Oliver Masucci brings Rainer Werner Fassbinder to flamboyantly grouchy life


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Source: Picture Tree International

‘Enfant Terrible’

Dir. Oskar Roehler. Germany. 2020. 134 mins.

The title Enfant Terrible says it all: the German writer/director Rainer Werner Fassbinder was terrible to be around, and was often infantile. For those not already familiar with the legend, that will be the main revelation of this stylised biopic by Oskar Roehler (2013’s Sources Of Life, Michel Houellebecq adaptation Atomised). Enfant Terrible doesn’t offer much in the way of insight into the man’s genius or motivations, but does at least catch a convincingly Fassbinderian aura in its general tone of raucous sleaze and heightened artificial visual stylistics.

Enfant Terrible is somewhat repetitive, but it’s never boring. It’s just not very insightful.

Highlighting a flamboyantly grouchy lead by Oliver Masucci, Enfant Terrible – included in the 2020 Cannes Official Selection, and now premiering at Filmfest Hamburg – passes muster as an evocative RWF tribute show, but offers little deeper illumination about one of the great originals of European cinema. It will be a natural for fests, especially those with LGBTQ+ and cinephile emphasis, but beyond German-speaking territories, may not mean as much to uncommitted audiences.

The film offers a biographic flyover of Fassbinder’s career, from an early moment, aged 22, bullishly charging his way onto the stage of Munich’s Anti-Theatre in 1967, to his death in 1982 at the age of 37, with 39 films behind him, and multiple traumatised, damaged or dead collaborators and lovers. Many of the key players in Fassbinder’s life appear as characters under their real names: they include actor Kurt Raab (Hary Prinz, an uncanny ringer) and lovers Armin Maier (Jochen Schropp) and El Hedi Ben Salem (Erdal Yildiz), the Moroccan whom Fassbinder cast as the male lead in Fear Eats The Soul. Others are present under pseudonyms: Martha (Frida-Lovisa Hamann), the blonde-mopped woman the director promises to make a star, is clearly Hanna Schygulla, while Gudrun (Katja Riemann) appears to be Ingrid Caven, with perhaps a hint of Irm Hermann. Eva Mattes, who herself appeared in four Fassbinder films – and even played him, in Radu Gabrea’s 1984 A Man Like EVA – here contributes a fond, matronly version of Brigitte Mira, the veteran actress who become a Fassbinder regular.

Enfant Terrible offers glimpses of the shoots of several Fassbinder films, including his singular attempt at a German Western, Whity, and follows him and his circle of lovers, hangers-on and rep players from no-budget guerrilla days to plaudits in Berlin, Cannes and New York, where RWF, now an international megastar, encounters a drolly laconic Andy Warhol (Alexander Scheer).

At the centre of it all is a sometimes uncanny impersonation by Masucci, who played Hitler in 2015 satire Look Who’s Back and can currently be seen on Netflix as time-travelling cop Ulrich in German sci-fi series Dark. At 51, the boxer-nosed Masucci – sporting ragged whiskers and a mighty belly – may come across in close-up as too weathered to convincingly play a man who ages here from 22 to 37 (notwithstanding RWF’s formidable wear and tear, induced by a life comprising, he claimed, 26-hour days). But in most shots, whether half-naked with one hand down his boxer shorts or wearing a ludicrous leopard-spotted suit, Masucci has the slobbish rock-star swagger down to a tee, as well as what seems a convincing Bavarian accent.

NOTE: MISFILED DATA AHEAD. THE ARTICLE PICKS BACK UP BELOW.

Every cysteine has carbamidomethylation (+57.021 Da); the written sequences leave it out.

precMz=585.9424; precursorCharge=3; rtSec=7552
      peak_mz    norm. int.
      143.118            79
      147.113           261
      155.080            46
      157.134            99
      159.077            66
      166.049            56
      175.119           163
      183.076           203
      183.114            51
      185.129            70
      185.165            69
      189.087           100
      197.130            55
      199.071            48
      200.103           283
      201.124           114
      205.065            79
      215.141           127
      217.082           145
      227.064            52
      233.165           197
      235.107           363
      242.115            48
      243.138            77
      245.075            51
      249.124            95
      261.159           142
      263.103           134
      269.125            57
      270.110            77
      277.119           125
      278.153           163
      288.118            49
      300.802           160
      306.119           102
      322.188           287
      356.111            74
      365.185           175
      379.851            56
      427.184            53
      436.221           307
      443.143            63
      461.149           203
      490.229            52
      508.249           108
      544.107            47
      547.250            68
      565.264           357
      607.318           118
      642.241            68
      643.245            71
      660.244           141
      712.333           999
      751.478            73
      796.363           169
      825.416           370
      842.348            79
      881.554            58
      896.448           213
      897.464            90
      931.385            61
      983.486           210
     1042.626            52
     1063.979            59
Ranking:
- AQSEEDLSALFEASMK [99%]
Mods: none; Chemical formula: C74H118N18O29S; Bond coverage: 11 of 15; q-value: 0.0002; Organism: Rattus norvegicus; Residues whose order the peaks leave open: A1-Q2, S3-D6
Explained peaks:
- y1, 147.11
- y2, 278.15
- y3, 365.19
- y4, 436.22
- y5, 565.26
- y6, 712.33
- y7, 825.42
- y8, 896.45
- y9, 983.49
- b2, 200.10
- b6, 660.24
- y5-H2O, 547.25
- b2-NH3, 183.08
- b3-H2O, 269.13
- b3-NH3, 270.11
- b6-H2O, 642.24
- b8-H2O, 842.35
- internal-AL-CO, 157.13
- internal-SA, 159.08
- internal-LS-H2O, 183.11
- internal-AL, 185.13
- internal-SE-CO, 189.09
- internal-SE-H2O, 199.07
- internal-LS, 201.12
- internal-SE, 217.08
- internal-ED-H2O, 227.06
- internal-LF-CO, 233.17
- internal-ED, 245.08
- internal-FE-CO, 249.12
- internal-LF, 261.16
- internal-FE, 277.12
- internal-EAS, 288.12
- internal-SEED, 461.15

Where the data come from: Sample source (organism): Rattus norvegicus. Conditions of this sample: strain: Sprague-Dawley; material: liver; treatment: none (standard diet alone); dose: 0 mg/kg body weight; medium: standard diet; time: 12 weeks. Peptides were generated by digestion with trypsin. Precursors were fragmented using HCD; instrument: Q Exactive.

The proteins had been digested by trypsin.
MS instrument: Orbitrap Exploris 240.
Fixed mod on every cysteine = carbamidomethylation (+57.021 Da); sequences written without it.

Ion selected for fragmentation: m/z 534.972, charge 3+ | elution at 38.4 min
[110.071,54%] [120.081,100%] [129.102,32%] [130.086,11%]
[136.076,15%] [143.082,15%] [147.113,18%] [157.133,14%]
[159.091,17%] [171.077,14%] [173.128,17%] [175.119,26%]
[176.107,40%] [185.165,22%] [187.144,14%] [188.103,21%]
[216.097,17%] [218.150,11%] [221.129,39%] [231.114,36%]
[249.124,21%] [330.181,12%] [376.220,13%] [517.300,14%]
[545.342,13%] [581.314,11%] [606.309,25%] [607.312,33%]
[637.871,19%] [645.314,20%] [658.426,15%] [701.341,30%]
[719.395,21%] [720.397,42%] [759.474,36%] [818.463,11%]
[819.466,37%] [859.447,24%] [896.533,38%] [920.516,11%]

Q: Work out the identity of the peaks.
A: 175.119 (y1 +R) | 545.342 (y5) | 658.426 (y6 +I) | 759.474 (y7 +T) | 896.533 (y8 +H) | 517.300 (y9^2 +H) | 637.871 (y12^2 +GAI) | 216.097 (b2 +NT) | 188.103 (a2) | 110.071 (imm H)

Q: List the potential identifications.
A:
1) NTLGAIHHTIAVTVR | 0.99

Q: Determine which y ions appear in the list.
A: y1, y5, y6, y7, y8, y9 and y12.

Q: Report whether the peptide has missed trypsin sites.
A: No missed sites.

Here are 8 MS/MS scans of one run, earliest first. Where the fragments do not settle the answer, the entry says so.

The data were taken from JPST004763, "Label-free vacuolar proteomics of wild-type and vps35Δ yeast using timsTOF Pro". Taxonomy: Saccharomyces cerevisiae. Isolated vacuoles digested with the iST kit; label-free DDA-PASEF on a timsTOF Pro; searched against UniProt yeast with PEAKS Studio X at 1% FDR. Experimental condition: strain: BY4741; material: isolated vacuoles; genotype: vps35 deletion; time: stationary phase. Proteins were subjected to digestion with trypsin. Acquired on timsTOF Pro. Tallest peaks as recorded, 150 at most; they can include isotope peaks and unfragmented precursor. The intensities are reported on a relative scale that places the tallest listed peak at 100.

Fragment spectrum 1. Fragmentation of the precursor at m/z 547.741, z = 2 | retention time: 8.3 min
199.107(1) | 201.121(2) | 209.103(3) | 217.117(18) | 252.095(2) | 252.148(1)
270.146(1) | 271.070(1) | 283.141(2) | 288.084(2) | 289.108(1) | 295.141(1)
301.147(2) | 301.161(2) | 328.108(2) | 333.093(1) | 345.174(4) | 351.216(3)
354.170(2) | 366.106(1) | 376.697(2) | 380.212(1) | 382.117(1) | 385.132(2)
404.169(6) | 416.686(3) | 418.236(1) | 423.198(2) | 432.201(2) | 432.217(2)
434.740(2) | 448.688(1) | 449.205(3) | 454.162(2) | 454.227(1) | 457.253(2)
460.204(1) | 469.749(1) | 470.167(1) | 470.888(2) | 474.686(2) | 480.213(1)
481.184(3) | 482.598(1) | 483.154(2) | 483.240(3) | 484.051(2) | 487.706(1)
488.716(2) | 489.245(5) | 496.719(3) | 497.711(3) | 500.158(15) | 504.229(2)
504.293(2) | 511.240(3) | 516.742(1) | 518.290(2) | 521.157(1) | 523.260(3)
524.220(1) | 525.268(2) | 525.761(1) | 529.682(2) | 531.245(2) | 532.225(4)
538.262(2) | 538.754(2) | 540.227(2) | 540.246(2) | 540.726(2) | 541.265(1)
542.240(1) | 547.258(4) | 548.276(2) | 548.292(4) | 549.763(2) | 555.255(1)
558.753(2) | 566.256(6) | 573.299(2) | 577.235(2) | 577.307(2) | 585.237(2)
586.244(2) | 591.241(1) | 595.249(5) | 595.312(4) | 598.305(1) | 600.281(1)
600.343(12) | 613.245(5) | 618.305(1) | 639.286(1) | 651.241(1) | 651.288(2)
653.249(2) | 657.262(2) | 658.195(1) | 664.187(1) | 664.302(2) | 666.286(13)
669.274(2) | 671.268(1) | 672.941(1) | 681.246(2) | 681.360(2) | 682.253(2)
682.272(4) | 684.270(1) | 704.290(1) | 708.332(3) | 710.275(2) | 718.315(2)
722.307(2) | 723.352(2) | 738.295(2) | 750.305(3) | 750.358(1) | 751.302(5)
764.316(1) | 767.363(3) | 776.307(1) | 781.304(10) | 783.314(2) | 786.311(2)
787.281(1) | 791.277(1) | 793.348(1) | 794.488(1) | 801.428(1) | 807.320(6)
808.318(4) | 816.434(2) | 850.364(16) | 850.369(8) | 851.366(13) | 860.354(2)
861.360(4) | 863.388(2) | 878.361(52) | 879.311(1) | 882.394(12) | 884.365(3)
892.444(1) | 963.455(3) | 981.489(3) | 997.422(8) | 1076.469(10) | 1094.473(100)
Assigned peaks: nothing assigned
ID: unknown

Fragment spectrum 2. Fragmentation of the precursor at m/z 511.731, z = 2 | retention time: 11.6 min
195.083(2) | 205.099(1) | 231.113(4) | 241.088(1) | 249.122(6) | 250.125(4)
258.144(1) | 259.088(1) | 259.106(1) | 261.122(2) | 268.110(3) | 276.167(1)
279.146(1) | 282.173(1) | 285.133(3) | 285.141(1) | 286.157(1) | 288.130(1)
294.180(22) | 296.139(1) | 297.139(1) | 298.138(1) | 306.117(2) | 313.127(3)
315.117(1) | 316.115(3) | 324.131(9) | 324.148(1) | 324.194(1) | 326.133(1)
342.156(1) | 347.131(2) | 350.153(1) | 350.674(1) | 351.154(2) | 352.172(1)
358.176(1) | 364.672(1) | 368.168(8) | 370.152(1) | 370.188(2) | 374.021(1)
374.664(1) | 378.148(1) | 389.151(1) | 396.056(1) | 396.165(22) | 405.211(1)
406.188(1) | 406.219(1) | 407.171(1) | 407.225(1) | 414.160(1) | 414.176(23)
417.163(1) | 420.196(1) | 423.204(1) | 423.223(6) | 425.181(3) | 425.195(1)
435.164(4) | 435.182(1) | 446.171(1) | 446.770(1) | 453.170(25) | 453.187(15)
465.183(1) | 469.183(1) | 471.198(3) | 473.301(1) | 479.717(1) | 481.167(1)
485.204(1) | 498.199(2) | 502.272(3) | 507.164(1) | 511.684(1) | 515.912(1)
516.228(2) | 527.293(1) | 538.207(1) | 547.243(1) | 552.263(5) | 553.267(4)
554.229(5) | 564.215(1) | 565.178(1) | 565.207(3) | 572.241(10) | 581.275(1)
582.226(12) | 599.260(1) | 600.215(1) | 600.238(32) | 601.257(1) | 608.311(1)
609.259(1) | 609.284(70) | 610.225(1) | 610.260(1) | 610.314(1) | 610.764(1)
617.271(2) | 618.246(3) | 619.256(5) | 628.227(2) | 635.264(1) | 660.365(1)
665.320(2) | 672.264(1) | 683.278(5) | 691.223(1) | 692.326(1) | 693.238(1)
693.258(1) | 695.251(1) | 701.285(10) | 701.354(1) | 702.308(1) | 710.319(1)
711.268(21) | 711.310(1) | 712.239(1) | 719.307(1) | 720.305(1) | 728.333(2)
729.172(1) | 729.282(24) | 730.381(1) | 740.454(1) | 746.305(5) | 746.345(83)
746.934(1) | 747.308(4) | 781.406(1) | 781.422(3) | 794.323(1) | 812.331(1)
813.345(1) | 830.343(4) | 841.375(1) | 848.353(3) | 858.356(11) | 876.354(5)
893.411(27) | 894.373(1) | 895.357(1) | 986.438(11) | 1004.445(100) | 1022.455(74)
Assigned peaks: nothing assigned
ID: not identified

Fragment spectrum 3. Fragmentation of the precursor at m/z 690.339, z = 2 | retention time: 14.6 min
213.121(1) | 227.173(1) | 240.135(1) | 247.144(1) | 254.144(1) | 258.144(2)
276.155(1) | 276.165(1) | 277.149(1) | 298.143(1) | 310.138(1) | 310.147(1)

But, partly because Klaus Richter’s script is so focused on freak-outs and emotional breakdowns, Masucci’s performance feels insubstantial, a cavalcade of petulance, putdowns and bluster. Fassbinder was known to be heavy weather for those around him, but once the film establishes that, there is very little here to explain why his circle were so utterly devoted to him. What we’re left with is an often campy pantomime that recycles the old clichés about genius being pain (mainly to everyone except the genius).

What makes the film distinctive is its non-illusionistic execution, using manifestly theatrical sets (by Roehler himself) and vivid stage-style lighting that takes its cue from the unreal flavour of Fassbinder’s own final film, Querelle (with that film’s theme tune, by Peer Raben, running as a leitmotif through Martin Todsharow’s score).

The drama is nothing if not warts-and-all, amply covering the drug abuse and gay sex in the after-hours leather scene, and making it clear just how many people were damaged by RWF’s demands as a director, friend or lover (the film’s only too mundane epigram is Querelle’s refrain “Each man kills the thing he loves”: you don’t say). There is plenty here to enjoy, as much on the Warholian freak-show level as in the evocation of the career, with Prinz especially offering a lively turn as the long-suffering, dandyish Raab, starting as a giggling neurotic but finally turning steely and defiant as he tells his patron some loving truths that are colder than death.

Enfant Terrible is somewhat repetitive – ever more shouting, more hedonism, more tainted glory – but it’s never boring. It’s just not very insightful – full marks for the style, but the substance is best found in the books, and in the various documentaries about the man. If each man kills the thing he loves, Roehler has not quite done that to his subject – but neither has he really managed to bring him to life.

Production companies: Bavaria Filmproduktion, X Filme Creative Pool

International sales: Picture Tree International, pti@picturetree-international.com

Producers: Markus Zimmer, Stefan Arndt, Uwe Schott

Screenplay: Klaus Richter

Cinematography: Carl-Friedrich Koschnick

Editor: Hansjörg Weißbrich

Production design: Oskar Roehler

Music: Martin Todsharow

Main cast: Oliver Masucci, Hary Prinz, Katja Riemann, Jochen Schropp, Eva Mattes